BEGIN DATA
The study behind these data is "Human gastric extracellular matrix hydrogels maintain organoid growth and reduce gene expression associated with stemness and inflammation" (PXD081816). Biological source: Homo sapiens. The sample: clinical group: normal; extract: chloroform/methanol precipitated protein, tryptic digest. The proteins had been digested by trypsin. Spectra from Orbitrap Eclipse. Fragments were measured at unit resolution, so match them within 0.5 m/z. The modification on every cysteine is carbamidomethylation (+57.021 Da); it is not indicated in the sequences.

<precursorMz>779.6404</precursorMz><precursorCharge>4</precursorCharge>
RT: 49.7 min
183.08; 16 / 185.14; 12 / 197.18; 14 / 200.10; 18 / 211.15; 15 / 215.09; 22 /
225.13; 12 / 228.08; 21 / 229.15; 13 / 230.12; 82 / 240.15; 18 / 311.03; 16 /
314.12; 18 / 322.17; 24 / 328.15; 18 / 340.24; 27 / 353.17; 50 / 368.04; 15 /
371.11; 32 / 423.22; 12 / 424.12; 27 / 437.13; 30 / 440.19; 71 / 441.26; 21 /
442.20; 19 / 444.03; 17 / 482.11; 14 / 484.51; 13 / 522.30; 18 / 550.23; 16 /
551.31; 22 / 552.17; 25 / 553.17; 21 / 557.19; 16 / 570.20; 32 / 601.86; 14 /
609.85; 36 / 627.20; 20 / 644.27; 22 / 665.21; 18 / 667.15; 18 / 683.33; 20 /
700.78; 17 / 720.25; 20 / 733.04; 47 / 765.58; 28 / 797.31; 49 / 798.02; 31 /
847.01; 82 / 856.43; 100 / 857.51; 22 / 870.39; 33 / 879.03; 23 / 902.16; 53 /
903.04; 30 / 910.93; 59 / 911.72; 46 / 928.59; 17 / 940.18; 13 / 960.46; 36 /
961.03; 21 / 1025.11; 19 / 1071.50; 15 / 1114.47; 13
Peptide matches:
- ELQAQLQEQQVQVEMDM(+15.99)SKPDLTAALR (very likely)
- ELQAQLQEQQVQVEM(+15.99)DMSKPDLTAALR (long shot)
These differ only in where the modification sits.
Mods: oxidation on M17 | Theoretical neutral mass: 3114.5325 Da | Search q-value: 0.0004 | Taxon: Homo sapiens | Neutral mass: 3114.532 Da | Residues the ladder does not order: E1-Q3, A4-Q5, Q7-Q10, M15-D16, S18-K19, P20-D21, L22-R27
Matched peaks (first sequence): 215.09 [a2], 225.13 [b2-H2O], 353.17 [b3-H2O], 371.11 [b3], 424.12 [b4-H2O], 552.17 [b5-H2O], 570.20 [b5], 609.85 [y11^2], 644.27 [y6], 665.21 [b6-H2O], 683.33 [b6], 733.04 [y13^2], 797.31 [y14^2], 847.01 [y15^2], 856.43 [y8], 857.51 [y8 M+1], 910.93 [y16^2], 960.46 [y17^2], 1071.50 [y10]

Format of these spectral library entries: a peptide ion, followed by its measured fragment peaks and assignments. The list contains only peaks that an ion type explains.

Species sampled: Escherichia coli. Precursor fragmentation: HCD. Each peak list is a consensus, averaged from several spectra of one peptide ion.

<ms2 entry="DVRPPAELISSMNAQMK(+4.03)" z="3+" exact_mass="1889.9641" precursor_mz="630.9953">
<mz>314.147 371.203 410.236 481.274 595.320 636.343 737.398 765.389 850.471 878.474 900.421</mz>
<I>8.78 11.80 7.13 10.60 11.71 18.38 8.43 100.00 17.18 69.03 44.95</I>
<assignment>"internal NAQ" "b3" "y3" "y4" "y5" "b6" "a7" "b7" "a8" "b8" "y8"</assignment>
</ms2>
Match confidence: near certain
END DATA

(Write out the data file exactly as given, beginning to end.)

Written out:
The study behind these data is "Human gastric extracellular matrix hydrogels maintain organoid growth and reduce gene expression associated with stemness and inflammation" (PXD081816). Biological source: Homo sapiens. The sample: clinical group: normal; extract: chloroform/methanol precipitated protein, tryptic digest. The proteins had been digested by trypsin. Spectra from Orbitrap Eclipse. Fragments were measured at unit resolution, so match them within 0.5 m/z. The modification on every cysteine is carbamidomethylation (+57.021 Da); it is not indicated in the sequences.

<precursorMz>779.6404</precursorMz><precursorCharge>4</precursorCharge>
RT: 49.7 min
183.08; 16 / 185.14; 12 / 197.18; 14 / 200.10; 18 / 211.15; 15 / 215.09; 22 /
225.13; 12 / 228.08; 21 / 229.15; 13 / 230.12; 82 / 240.15; 18 / 311.03; 16 /
314.12; 18 / 322.17; 24 / 328.15; 18 / 340.24; 27 / 353.17; 50 / 368.04; 15 /
371.11; 32 / 423.22; 12 / 424.12; 27 / 437.13; 30 / 440.19; 71 / 441.26; 21 /
442.20; 19 / 444.03; 17 / 482.11; 14 / 484.51; 13 / 522.30; 18 / 550.23; 16 /
551.31; 22 / 552.17; 25 / 553.17; 21 / 557.19; 16 / 570.20; 32 / 601.86; 14 /
609.85; 36 / 627.20; 20 / 644.27; 22 / 665.21; 18 / 667.15; 18 / 683.33; 20 /
700.78; 17 / 720.25; 20 / 733.04; 47 / 765.58; 28 / 797.31; 49 / 798.02; 31 /
847.01; 82 / 856.43; 100 / 857.51; 22 / 870.39; 33 / 879.03; 23 / 902.16; 53 /
903.04; 30 / 910.93; 59 / 911.72; 46 / 928.59; 17 / 940.18; 13 / 960.46; 36 /
961.03; 21 / 1025.11; 19 / 1071.50; 15 / 1114.47; 13
Peptide matches:
- ELQAQLQEQQVQVEMDM(+15.99)SKPDLTAALR (very likely)
- ELQAQLQEQQVQVEM(+15.99)DMSKPDLTAALR (long shot)
These differ only in where the modification sits.
Mods: oxidation on M17 | Theoretical neutral mass: 3114.5325 Da | Search q-value: 0.0004 | Taxon: Homo sapiens | Neutral mass: 3114.532 Da | Residues the ladder does not order: E1-Q3, A4-Q5, Q7-Q10, M15-D16, S18-K19, P20-D21, L22-R27
Matched peaks (first sequence): 215.09 [a2], 225.13 [b2-H2O], 353.17 [b3-H2O], 371.11 [b3], 424.12 [b4-H2O], 552.17 [b5-H2O], 570.20 [b5], 609.85 [y11^2], 644.27 [y6], 665.21 [b6-H2O], 683.33 [b6], 733.04 [y13^2], 797.31 [y14^2], 847.01 [y15^2], 856.43 [y8], 857.51 [y8 M+1], 910.93 [y16^2], 960.46 [y17^2], 1071.50 [y10]

Format of these spectral library entries: a peptide ion, followed by its measured fragment peaks and assignments. The list contains only peaks that an ion type explains.

Species sampled: Escherichia coli. Precursor fragmentation: HCD. Each peak list is a consensus, averaged from several spectra of one peptide ion.

<ms2 entry="DVRPPAELISSMNAQMK(+4.03)" z="3+" exact_mass="1889.9641" precursor_mz="630.9953">
<mz>314.147 371.203 410.236 481.274 595.320 636.343 737.398 765.389 850.471 878.474 900.421</mz>
<I>8.78 11.80 7.13 10.60 11.71 18.38 8.43 100.00 17.18 69.03 44.95</I>
<assignment>"internal NAQ" "b3" "y3" "y4" "y5" "b6" "a7" "b7" "a8" "b8" "y8"</assignment>
</ms2>
Match confidence: near certain